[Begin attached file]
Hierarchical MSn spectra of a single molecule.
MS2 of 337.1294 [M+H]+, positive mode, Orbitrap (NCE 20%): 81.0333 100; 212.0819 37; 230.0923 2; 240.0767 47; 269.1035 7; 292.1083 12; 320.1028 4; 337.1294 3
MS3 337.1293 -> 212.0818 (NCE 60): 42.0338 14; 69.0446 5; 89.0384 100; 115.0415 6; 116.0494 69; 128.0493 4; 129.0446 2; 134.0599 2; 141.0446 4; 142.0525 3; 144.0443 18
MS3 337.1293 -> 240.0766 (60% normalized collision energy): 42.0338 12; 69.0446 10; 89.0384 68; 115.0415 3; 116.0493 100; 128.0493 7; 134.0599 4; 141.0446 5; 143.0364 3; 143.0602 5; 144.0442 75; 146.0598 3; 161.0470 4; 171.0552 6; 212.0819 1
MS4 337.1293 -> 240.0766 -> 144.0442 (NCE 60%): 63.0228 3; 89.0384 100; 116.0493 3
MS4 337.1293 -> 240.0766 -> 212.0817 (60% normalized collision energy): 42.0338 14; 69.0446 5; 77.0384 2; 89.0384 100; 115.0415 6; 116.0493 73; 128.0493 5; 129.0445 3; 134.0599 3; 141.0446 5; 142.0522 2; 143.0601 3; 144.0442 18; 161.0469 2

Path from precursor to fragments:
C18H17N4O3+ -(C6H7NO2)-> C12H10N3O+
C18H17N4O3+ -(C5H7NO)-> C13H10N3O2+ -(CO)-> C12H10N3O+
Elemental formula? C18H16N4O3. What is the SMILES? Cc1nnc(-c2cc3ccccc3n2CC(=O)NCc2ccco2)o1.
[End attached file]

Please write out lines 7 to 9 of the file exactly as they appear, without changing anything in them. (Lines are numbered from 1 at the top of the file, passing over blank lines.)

Path from precursor to fragments:
C18H17N4O3+ -(C6H7NO2)-> C12H10N3O+
C18H17N4O3+ -(C5H7NO)-> C13H10N3O2+ -(CO)-> C12H10N3O+